A new blog called We, Beasties is joining ScienceBlogs. It is run by Kevin Bonham who is in the immunology program at Harvard. He and other contributors will be covering the diverse world of microbes, and he pays tribute to Leeuwenhoek in his first post today:
In 1674, Antonie van Leeuwenhoek pointed a microscope at pond water and saw what he called “wee beasties” flitting about, kicking off the field of microbiology. Since then, scientists have discovered microorganisms living just about everywhere, in every kind of environment, from the crushing depths of the ocean in hydrothermal vents to the crypts of our own intestines.
The Linnean Society, The Royal Geographic Society, The Royal Geological Society, The Natural History Museum…
The Royal Society is hosting a series of free lunch time lectures on the history of science. On October 29 at 1:00 PM they are featuring Professor Brian J. Ford, an expert on the history of microscopy:
The birth of microscopy is here shown to be very different from the traditional view. Standard texts inform us that pioneers, like Hooke, used compound microscopes to investigate the microscopic world. Yet there is a paradox: the fine images in works like Hooke’s Micrographia (1665) include details that contemporaneous compound microscopes could not resolve.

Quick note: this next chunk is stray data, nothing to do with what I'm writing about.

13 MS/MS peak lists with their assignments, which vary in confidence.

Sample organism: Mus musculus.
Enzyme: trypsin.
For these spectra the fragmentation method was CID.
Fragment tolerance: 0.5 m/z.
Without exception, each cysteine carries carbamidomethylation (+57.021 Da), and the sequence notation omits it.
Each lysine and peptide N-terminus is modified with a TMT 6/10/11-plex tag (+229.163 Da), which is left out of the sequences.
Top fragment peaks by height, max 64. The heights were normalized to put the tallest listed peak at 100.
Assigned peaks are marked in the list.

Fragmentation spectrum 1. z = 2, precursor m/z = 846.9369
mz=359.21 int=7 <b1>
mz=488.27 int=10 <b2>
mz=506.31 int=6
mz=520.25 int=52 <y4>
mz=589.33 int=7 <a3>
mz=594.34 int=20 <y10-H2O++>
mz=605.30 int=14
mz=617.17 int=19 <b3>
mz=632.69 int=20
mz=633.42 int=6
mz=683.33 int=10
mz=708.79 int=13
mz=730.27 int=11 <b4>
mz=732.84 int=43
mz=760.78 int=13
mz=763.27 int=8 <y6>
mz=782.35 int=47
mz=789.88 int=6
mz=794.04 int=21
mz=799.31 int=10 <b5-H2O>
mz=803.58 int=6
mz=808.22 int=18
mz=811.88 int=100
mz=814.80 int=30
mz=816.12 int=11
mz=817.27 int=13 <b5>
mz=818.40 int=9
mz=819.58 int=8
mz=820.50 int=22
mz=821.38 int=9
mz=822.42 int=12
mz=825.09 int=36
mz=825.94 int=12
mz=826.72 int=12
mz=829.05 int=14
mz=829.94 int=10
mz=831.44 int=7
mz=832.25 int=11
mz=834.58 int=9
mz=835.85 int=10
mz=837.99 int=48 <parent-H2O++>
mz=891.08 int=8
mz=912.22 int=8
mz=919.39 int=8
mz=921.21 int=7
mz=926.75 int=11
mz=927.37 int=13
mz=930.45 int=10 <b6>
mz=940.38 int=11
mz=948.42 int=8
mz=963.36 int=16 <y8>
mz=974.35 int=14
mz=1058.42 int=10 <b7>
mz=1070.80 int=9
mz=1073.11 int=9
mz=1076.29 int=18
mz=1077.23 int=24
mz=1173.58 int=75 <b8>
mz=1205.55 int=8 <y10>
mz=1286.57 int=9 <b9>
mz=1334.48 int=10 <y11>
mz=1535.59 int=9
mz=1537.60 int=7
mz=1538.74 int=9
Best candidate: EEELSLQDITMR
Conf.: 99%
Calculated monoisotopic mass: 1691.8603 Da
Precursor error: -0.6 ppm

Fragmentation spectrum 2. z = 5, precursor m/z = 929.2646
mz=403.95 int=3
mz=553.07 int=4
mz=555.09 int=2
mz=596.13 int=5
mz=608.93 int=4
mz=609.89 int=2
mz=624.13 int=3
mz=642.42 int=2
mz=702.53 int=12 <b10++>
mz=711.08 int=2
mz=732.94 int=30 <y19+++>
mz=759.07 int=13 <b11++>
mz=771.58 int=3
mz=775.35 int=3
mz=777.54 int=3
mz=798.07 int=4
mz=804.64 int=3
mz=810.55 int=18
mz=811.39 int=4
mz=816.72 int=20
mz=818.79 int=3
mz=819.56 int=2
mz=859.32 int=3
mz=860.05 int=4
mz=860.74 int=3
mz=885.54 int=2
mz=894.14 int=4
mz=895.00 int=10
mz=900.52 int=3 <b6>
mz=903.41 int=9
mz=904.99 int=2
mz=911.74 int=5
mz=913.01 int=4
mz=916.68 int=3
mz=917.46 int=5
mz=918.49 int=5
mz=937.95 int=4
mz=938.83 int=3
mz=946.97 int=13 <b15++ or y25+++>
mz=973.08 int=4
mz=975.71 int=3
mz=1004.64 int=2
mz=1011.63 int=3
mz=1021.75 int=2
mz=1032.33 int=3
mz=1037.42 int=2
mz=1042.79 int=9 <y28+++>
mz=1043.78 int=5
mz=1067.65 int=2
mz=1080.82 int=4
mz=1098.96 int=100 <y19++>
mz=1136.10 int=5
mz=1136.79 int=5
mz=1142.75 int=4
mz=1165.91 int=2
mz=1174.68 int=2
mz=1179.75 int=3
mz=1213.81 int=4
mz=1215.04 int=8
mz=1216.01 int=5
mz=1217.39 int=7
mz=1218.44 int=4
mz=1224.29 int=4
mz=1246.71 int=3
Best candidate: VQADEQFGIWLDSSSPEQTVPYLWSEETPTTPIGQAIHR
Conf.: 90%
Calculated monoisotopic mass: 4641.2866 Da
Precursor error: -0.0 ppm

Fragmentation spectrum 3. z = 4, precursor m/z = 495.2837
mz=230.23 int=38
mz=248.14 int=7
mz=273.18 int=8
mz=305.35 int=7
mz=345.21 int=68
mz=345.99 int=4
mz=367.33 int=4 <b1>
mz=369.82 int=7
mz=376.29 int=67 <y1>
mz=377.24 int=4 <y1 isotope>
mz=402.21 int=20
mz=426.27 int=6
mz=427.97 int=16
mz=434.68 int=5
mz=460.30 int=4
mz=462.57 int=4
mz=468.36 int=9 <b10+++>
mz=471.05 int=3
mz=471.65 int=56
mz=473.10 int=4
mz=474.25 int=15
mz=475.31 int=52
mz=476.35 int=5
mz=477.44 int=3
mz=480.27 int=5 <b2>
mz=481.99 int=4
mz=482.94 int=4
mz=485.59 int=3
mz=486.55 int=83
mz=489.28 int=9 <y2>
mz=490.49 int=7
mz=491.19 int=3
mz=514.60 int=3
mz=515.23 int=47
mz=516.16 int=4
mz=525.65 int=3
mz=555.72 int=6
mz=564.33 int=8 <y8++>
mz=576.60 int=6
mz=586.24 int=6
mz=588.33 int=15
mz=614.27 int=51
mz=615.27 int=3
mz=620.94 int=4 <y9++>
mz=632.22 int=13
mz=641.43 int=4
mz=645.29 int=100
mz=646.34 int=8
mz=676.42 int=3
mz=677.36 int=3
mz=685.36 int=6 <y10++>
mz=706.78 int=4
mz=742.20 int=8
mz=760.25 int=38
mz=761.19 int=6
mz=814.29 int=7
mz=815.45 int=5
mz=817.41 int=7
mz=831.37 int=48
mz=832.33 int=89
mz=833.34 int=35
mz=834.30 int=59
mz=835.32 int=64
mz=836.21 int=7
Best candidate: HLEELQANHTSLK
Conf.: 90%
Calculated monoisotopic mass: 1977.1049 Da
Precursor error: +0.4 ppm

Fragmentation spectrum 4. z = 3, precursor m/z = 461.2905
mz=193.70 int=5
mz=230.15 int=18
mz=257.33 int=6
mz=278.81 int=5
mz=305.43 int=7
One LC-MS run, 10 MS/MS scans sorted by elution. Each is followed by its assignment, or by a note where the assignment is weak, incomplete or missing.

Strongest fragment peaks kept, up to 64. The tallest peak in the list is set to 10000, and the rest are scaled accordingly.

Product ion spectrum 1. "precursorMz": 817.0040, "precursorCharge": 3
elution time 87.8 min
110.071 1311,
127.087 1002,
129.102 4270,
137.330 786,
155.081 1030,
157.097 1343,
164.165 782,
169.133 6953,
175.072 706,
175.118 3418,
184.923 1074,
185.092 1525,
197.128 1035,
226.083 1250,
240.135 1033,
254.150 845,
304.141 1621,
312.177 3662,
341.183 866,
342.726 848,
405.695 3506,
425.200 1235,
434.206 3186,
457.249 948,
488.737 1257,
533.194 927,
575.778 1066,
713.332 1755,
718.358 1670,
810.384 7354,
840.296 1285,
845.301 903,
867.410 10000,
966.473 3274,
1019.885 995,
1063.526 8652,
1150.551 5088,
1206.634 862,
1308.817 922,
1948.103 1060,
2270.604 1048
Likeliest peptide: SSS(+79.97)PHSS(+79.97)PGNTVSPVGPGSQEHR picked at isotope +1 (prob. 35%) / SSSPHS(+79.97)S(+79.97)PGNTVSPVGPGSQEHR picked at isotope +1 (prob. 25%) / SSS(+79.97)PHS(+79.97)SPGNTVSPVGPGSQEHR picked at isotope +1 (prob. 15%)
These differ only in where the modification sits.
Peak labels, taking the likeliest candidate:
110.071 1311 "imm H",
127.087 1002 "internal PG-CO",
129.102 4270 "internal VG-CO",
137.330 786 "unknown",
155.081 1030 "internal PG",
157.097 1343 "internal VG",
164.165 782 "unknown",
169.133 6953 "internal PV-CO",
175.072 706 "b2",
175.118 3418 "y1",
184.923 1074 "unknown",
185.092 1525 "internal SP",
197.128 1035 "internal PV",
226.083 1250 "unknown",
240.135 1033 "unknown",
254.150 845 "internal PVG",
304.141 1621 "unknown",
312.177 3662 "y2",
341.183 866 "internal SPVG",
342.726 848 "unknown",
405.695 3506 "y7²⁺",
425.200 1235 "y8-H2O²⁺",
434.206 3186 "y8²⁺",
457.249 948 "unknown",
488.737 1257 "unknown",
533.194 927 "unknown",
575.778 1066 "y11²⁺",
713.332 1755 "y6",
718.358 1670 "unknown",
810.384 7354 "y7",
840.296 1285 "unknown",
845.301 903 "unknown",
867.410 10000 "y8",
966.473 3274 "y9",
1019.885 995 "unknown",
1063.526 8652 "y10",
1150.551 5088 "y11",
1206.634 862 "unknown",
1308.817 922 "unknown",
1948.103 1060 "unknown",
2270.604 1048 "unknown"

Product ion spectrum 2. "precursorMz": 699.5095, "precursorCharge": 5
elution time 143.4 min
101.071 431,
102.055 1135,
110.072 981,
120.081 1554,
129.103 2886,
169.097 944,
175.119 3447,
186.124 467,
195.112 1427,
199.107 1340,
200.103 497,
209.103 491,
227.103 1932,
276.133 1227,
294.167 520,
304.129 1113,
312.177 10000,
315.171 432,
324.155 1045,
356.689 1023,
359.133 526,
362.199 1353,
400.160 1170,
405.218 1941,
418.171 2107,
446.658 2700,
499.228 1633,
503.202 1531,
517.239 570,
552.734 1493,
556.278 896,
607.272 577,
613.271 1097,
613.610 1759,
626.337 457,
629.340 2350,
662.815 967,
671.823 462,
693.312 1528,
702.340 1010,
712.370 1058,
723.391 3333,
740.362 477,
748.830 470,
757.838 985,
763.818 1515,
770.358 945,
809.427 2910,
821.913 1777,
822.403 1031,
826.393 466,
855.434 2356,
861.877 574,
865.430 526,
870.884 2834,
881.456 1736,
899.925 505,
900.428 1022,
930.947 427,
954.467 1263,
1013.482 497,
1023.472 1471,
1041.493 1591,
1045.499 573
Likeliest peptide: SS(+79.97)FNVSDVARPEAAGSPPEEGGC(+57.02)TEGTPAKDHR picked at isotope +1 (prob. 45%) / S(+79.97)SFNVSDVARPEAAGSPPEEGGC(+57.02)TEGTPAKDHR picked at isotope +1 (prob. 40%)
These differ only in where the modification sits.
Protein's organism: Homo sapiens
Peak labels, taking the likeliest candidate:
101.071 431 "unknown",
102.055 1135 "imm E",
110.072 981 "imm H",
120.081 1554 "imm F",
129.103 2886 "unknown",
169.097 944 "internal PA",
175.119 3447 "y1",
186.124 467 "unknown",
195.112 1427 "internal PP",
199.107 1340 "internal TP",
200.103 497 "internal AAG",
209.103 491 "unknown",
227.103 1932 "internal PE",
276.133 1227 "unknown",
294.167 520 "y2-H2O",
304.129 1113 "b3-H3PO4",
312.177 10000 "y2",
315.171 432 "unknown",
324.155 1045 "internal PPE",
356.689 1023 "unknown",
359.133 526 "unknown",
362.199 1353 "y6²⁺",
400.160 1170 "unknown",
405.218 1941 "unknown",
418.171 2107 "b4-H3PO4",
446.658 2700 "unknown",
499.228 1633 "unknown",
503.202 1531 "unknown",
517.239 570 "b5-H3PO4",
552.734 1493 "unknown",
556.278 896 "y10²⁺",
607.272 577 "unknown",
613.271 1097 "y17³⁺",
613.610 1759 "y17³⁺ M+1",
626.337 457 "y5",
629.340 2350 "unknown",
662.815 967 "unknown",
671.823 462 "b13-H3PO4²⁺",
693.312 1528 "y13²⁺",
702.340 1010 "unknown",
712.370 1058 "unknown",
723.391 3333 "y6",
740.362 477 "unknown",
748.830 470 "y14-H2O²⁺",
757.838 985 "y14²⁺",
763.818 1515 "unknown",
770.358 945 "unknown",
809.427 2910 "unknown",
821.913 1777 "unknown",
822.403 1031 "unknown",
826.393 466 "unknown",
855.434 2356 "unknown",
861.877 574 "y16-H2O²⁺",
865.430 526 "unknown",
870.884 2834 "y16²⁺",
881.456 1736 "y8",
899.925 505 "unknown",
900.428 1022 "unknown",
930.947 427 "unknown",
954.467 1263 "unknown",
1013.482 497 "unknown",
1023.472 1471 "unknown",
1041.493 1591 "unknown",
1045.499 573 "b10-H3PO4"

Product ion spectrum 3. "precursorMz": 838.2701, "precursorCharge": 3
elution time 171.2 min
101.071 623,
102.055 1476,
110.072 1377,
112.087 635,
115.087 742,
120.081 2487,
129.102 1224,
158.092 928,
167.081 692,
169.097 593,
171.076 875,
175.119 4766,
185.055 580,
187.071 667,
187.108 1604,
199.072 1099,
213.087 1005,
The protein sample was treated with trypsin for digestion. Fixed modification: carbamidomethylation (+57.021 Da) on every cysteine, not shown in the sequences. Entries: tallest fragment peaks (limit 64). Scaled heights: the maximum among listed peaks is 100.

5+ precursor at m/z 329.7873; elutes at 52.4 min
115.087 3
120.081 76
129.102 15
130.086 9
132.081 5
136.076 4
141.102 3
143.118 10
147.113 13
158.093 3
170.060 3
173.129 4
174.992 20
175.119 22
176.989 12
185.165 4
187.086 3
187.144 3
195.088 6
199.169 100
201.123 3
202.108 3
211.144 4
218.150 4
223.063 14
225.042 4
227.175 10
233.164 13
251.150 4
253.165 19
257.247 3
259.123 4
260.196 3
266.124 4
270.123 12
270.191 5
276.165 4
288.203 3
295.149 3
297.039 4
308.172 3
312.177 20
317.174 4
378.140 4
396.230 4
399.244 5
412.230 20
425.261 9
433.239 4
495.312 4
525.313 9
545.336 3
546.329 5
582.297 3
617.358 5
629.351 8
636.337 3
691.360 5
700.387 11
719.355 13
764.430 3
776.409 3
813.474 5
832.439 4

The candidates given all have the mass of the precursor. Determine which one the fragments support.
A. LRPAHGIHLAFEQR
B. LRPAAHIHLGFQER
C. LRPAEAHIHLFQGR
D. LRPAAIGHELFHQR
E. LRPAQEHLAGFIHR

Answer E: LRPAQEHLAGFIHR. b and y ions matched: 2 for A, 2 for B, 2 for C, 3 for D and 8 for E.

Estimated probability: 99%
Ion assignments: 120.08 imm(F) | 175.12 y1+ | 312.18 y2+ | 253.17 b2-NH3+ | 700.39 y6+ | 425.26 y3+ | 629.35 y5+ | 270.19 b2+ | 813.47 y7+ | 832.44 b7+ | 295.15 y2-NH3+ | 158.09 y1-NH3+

The single lensed (=simple) microscope has been dismissed as a crude instrument of limited capacity, and recent demonstrations on television have confirmed this view. Today we shall discover that remarkably clear images were obtained by lenses of diminutive size (often no larger than the head of a pin). The work of Hooke, Leeuwenhoek and Robert Brown is re-examined, and their remarkable results are now reconciled with the technical capacity of the instruments they used in their investigations.
The History of Science Centre’s blog at the Royal Society has an article on what is perhaps the first attempt to estimate the human population of the world:
Leeuwenhoek wrote: “If we assume that the inhabited part of the earth is as densely populated as Holland [which then had a population of perhaps one million people]… the inhabited earth being 13,385 times larger than Holland yields . . . 13,385,000,000 human beings on the earth” In the 20th century much larger and much smaller estimates of how many people the Earth can support were offered, Cohen remarked – all of them based, like Leeuwenhoek’s, on incomplete data and questionable assumptions.
The Apiarium (Rome, 1625) was a gift of the Lynx to the new pope. Galileo adapted the telescope into a new instrument, named a microscope by a member of the Lynx. In the Apiarium, the first publication of observations made with a microscope, Federico Cesi (1585-1630) and Francesco Stelluti (1577-1651) studied the anatomy of the bee.
Once more, The Royal Society is opening its digital archives to all:
The Royal Society Digital Journal Archive